Regulator to feed back initial thoughts after consultation on FSCS reform
Industry representatives have been invited in for further talks with the FCA over its review of how the Financial Services Compensation Scheme is funded.
The FCA began its consultation on the future of the FSCS in December.
Among the options put out for discussion were making providers paying more into the pot, restrictions on professional indemnity insurance policy excesses and exclusions and increasing the limits of coverage in light of the pension freedoms.
The consultation closed at the end of March.
It is understood the FCA has now scheduled meetings with industry representatives in July to feed back with the FCA’s initial thoughts on the consultation responses.
One source close to the review says: “What’s encouraging is more time is being taken to properly understand the challenges. It did start off a bit too rapid.”
It is understood that meetings will include both adviser bodies and PI representatives.
Another source close to the review says: “We have spoken to some brokers to ask if we can do certain things to be on the front foot as an industry, rather than wait for the regulator to come up with some rules, but they may want to wait until they are pushed a bit further.”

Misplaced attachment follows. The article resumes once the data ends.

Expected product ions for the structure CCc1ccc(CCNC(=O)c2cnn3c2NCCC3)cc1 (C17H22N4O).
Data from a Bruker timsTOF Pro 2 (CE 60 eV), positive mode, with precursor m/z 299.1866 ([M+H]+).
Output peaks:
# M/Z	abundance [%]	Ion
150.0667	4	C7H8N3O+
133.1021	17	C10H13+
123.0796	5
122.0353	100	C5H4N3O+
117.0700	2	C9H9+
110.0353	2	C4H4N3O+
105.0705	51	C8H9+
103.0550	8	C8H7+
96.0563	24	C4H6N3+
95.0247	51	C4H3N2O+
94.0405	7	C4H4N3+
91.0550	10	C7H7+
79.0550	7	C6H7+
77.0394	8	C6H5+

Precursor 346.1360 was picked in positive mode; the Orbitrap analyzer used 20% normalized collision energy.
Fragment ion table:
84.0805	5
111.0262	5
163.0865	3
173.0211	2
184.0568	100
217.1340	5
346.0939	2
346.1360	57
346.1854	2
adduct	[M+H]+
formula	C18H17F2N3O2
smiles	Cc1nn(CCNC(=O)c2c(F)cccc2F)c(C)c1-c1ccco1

PFS chief executive Keith Richards says he is still backing the professional body’s proposal to merge advisers’ FSCS and PI bill together into one pot.
He says: “We put in a strong recommendation that we need to look at a centralised pot. It’s not just about addressing the spikes or unplanned levies which are very unwelcome to advisers, but we also need a solution that allows advisers to retire without the fear of ongoing cover.”
The FCA also proposed adding a question to its Gabriel returns system for advisers to record sales data about higher risk investment products, with a view to this potentially being used to calculate a risk-based levy depending on the results.
However, Money Marketing has been unable to obtain data from the FCA with an aggregate picture of adviser’s returns regarding PI on Gabriel.
Advisers have to disclose the annual cost of their PI policy, the start and end date, and which insurer they chose, as well as policy exclusions and excesses.
While the FCA has previously said it was unsure on the idea of imposing mandatory terms on PI insurers, it is understood the intervention could take that form if the FCA decides to act.
A senior FCA source says: “If we go down that route there would have to be standard contracts.”